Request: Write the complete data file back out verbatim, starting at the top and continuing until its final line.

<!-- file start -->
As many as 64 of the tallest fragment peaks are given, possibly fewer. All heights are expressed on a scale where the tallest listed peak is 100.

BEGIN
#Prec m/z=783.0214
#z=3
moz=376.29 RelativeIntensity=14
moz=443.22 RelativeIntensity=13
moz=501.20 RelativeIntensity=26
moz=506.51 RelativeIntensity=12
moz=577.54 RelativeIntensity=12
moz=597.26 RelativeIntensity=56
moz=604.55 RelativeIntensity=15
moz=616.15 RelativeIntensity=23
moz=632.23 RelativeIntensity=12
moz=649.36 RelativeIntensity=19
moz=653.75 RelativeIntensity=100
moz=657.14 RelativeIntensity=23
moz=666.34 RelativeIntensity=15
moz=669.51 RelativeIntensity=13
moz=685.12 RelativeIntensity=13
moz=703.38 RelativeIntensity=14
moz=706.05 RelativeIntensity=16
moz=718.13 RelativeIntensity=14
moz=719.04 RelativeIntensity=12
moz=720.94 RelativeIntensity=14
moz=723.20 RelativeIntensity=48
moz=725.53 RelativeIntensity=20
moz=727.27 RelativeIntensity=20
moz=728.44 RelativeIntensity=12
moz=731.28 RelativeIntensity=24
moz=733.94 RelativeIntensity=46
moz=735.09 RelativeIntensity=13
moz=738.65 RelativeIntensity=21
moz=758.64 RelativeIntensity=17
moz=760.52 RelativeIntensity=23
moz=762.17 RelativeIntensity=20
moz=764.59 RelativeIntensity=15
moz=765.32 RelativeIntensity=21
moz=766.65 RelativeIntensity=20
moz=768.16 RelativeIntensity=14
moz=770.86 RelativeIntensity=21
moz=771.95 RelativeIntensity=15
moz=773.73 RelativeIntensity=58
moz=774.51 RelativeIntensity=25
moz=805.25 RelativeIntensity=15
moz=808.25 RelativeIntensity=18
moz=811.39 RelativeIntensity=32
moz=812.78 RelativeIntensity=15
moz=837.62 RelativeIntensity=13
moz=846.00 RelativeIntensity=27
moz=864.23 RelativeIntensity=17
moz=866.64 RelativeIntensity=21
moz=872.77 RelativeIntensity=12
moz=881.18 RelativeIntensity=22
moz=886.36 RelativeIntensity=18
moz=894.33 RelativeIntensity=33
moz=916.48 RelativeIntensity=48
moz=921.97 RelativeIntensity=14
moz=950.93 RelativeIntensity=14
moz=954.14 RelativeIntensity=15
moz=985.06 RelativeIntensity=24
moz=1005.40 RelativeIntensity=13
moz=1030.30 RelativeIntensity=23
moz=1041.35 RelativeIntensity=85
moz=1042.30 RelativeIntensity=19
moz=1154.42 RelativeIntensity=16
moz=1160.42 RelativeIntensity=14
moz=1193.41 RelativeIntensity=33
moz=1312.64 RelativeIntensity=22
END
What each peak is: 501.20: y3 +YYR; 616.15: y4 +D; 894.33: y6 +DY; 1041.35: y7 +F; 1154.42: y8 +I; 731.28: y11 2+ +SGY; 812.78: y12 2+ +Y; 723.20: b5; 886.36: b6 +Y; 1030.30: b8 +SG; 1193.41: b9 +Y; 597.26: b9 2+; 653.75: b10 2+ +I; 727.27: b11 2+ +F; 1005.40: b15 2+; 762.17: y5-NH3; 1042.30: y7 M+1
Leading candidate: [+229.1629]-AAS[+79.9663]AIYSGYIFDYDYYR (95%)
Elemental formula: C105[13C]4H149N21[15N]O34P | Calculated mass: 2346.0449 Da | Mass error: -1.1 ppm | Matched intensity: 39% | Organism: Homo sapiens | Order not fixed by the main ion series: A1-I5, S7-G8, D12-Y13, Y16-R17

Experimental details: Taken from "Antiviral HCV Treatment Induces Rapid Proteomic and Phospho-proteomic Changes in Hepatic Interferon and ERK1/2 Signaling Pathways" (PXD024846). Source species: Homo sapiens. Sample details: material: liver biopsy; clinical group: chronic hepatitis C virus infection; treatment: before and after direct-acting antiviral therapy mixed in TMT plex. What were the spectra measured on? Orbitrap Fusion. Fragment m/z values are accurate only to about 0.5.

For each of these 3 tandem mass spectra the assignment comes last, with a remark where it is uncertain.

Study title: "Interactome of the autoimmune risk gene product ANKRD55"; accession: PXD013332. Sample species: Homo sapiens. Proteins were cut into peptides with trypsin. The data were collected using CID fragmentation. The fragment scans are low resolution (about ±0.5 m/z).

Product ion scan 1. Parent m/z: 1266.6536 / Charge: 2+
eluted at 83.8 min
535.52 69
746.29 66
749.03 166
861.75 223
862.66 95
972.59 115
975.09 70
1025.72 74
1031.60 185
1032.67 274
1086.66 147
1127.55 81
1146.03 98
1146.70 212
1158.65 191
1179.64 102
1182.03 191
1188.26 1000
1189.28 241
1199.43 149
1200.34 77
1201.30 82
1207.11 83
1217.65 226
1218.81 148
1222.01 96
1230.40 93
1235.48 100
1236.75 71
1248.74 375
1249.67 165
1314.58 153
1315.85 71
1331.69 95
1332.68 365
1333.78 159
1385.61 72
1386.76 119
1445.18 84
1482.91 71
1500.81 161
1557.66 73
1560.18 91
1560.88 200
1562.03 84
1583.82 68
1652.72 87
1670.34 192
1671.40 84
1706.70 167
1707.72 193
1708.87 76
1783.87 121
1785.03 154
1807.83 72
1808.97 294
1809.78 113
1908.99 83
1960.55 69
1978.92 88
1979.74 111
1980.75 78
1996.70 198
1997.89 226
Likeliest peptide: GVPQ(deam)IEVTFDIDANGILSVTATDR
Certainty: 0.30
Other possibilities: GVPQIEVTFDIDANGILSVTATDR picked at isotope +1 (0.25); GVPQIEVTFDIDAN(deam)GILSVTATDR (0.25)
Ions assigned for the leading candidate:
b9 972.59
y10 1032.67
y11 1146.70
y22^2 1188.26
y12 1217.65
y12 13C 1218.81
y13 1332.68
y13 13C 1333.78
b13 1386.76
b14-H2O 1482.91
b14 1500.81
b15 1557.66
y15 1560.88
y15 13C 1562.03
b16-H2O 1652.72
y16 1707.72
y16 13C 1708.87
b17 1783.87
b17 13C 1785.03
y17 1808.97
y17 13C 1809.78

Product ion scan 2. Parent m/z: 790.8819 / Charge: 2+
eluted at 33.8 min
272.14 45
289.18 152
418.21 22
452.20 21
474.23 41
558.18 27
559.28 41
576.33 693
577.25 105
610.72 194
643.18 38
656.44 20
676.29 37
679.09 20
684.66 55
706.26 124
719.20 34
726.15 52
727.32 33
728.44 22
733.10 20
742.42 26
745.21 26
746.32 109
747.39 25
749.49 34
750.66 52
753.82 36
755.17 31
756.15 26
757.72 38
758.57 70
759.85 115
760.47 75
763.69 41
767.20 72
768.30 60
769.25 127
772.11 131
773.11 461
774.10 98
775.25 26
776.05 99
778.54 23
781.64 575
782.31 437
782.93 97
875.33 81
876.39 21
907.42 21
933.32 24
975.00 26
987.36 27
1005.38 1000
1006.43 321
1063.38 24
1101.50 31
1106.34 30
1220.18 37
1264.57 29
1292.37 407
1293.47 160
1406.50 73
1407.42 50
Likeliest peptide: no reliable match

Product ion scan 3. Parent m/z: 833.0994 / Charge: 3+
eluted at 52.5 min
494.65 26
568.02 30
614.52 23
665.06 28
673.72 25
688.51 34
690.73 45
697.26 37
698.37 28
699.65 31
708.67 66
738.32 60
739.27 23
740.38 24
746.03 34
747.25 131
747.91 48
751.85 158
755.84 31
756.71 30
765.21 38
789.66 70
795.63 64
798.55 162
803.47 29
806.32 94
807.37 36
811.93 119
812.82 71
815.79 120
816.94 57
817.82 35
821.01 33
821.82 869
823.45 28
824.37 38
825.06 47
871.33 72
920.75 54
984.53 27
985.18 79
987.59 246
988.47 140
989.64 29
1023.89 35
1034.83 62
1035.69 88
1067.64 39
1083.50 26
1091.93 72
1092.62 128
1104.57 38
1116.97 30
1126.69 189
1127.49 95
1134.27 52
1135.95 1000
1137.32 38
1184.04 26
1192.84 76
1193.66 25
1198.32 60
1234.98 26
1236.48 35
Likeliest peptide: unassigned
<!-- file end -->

As many as 64 of the tallest fragment peaks are given, possibly fewer. All heights are expressed on a scale where the tallest listed peak is 100.

BEGIN
#Prec m/z=783.0214
#z=3
moz=376.29 RelativeIntensity=14
moz=443.22 RelativeIntensity=13
moz=501.20 RelativeIntensity=26
moz=506.51 RelativeIntensity=12
moz=577.54 RelativeIntensity=12
moz=597.26 RelativeIntensity=56
moz=604.55 RelativeIntensity=15
moz=616.15 RelativeIntensity=23
moz=632.23 RelativeIntensity=12
moz=649.36 RelativeIntensity=19
moz=653.75 RelativeIntensity=100
moz=657.14 RelativeIntensity=23
moz=666.34 RelativeIntensity=15
moz=669.51 RelativeIntensity=13
moz=685.12 RelativeIntensity=13
moz=703.38 RelativeIntensity=14
moz=706.05 RelativeIntensity=16
moz=718.13 RelativeIntensity=14
moz=719.04 RelativeIntensity=12
moz=720.94 RelativeIntensity=14
moz=723.20 RelativeIntensity=48
moz=725.53 RelativeIntensity=20
moz=727.27 RelativeIntensity=20
moz=728.44 RelativeIntensity=12
moz=731.28 RelativeIntensity=24
moz=733.94 RelativeIntensity=46
moz=735.09 RelativeIntensity=13
moz=738.65 RelativeIntensity=21
moz=758.64 RelativeIntensity=17
moz=760.52 RelativeIntensity=23
moz=762.17 RelativeIntensity=20
moz=764.59 RelativeIntensity=15
moz=765.32 RelativeIntensity=21
moz=766.65 RelativeIntensity=20
moz=768.16 RelativeIntensity=14
moz=770.86 RelativeIntensity=21
moz=771.95 RelativeIntensity=15
moz=773.73 RelativeIntensity=58
moz=774.51 RelativeIntensity=25
moz=805.25 RelativeIntensity=15
moz=808.25 RelativeIntensity=18
moz=811.39 RelativeIntensity=32
moz=812.78 RelativeIntensity=15
moz=837.62 RelativeIntensity=13
moz=846.00 RelativeIntensity=27
moz=864.23 RelativeIntensity=17
moz=866.64 RelativeIntensity=21
moz=872.77 RelativeIntensity=12
moz=881.18 RelativeIntensity=22
moz=886.36 RelativeIntensity=18
moz=894.33 RelativeIntensity=33
moz=916.48 RelativeIntensity=48
moz=921.97 RelativeIntensity=14
moz=950.93 RelativeIntensity=14
moz=954.14 RelativeIntensity=15
moz=985.06 RelativeIntensity=24
moz=1005.40 RelativeIntensity=13
moz=1030.30 RelativeIntensity=23
moz=1041.35 RelativeIntensity=85
moz=1042.30 RelativeIntensity=19
moz=1154.42 RelativeIntensity=16
moz=1160.42 RelativeIntensity=14
moz=1193.41 RelativeIntensity=33
moz=1312.64 RelativeIntensity=22
END
What each peak is: 501.20: y3 +YYR; 616.15: y4 +D; 894.33: y6 +DY; 1041.35: y7 +F; 1154.42: y8 +I; 731.28: y11 2+ +SGY; 812.78: y12 2+ +Y; 723.20: b5; 886.36: b6 +Y; 1030.30: b8 +SG; 1193.41: b9 +Y; 597.26: b9 2+; 653.75: b10 2+ +I; 727.27: b11 2+ +F; 1005.40: b15 2+; 762.17: y5-NH3; 1042.30: y7 M+1
Leading candidate: [+229.1629]-AAS[+79.9663]AIYSGYIFDYDYYR (95%)
Elemental formula: C105[13C]4H149N21[15N]O34P | Calculated mass: 2346.0449 Da | Mass error: -1.1 ppm | Matched intensity: 39% | Organism: Homo sapiens | Order not fixed by the main ion series: A1-I5, S7-G8, D12-Y13, Y16-R17

Experimental details: Taken from "Antiviral HCV Treatment Induces Rapid Proteomic and Phospho-proteomic Changes in Hepatic Interferon and ERK1/2 Signaling Pathways" (PXD024846). Source species: Homo sapiens. Sample details: material: liver biopsy; clinical group: chronic hepatitis C virus infection; treatment: before and after direct-acting antiviral therapy mixed in TMT plex. What were the spectra measured on? Orbitrap Fusion. Fragment m/z values are accurate only to about 0.5.

For each of these 3 tandem mass spectra the assignment comes last, with a remark where it is uncertain.

Study title: "Interactome of the autoimmune risk gene product ANKRD55"; accession: PXD013332. Sample species: Homo sapiens. Proteins were cut into peptides with trypsin. The data were collected using CID fragmentation. The fragment scans are low resolution (about ±0.5 m/z).

Product ion scan 1. Parent m/z: 1266.6536 / Charge: 2+
eluted at 83.8 min
535.52 69
746.29 66
749.03 166
861.75 223
862.66 95
972.59 115
975.09 70
1025.72 74
1031.60 185
1032.67 274
1086.66 147
1127.55 81
1146.03 98
1146.70 212
1158.65 191
1179.64 102
1182.03 191
1188.26 1000
1189.28 241
1199.43 149
1200.34 77
1201.30 82
1207.11 83
1217.65 226
1218.81 148
1222.01 96
1230.40 93
1235.48 100
1236.75 71
1248.74 375
1249.67 165
1314.58 153
1315.85 71
1331.69 95
1332.68 365
1333.78 159
1385.61 72
1386.76 119
1445.18 84
1482.91 71
1500.81 161
1557.66 73
1560.18 91
1560.88 200
1562.03 84
1583.82 68
1652.72 87
1670.34 192
1671.40 84
1706.70 167
1707.72 193
1708.87 76
1783.87 121
1785.03 154
1807.83 72
1808.97 294
1809.78 113
1908.99 83
1960.55 69
1978.92 88
1979.74 111
1980.75 78
1996.70 198
1997.89 226
Likeliest peptide: GVPQ(deam)IEVTFDIDANGILSVTATDR
Certainty: 0.30
Other possibilities: GVPQIEVTFDIDANGILSVTATDR picked at isotope +1 (0.25); GVPQIEVTFDIDAN(deam)GILSVTATDR (0.25)
Ions assigned for the leading candidate:
b9 972.59
y10 1032.67
y11 1146.70
y22^2 1188.26
y12 1217.65
y12 13C 1218.81
y13 1332.68
y13 13C 1333.78
b13 1386.76
b14-H2O 1482.91
b14 1500.81
b15 1557.66
y15 1560.88
y15 13C 1562.03
b16-H2O 1652.72
y16 1707.72
y16 13C 1708.87
b17 1783.87
b17 13C 1785.03
y17 1808.97
y17 13C 1809.78

Product ion scan 2. Parent m/z: 790.8819 / Charge: 2+
eluted at 33.8 min
272.14 45
289.18 152
418.21 22
452.20 21
474.23 41
558.18 27
559.28 41
576.33 693
577.25 105
610.72 194
643.18 38
656.44 20
676.29 37
679.09 20
684.66 55
706.26 124
719.20 34
726.15 52
727.32 33
728.44 22
733.10 20
742.42 26
745.21 26
746.32 109
747.39 25
749.49 34
750.66 52
753.82 36
755.17 31
756.15 26
757.72 38
758.57 70
759.85 115
760.47 75
763.69 41
767.20 72
768.30 60
769.25 127
772.11 131
773.11 461
774.10 98
775.25 26
776.05 99
778.54 23
781.64 575
782.31 437
782.93 97
875.33 81
876.39 21
907.42 21
933.32 24
975.00 26
987.36 27
1005.38 1000
1006.43 321
1063.38 24
1101.50 31
1106.34 30
1220.18 37
1264.57 29
1292.37 407
1293.47 160
1406.50 73
1407.42 50
Likeliest peptide: no reliable match

Product ion scan 3. Parent m/z: 833.0994 / Charge: 3+
eluted at 52.5 min
494.65 26
568.02 30
614.52 23
665.06 28
673.72 25
688.51 34
690.73 45
697.26 37
698.37 28
699.65 31
708.67 66
738.32 60
739.27 23
740.38 24
746.03 34
747.25 131
747.91 48
751.85 158
755.84 31
756.71 30
765.21 38
789.66 70
795.63 64
798.55 162
803.47 29
806.32 94
807.37 36
811.93 119
812.82 71
815.79 120
816.94 57
817.82 35
821.01 33
821.82 869
823.45 28
824.37 38
825.06 47
871.33 72
920.75 54
984.53 27
985.18 79
987.59 246
988.47 140
989.64 29
1023.89 35
1034.83 62
1035.69 88
1067.64 39
1083.50 26
1091.93 72
1092.62 128
1104.57 38
1116.97 30
1126.69 189
1127.49 95
1134.27 52
1135.95 1000
1137.32 38
1184.04 26
1192.84 76
1193.66 25
1198.32 60
1234.98 26
1236.48 35
Likeliest peptide: unassigned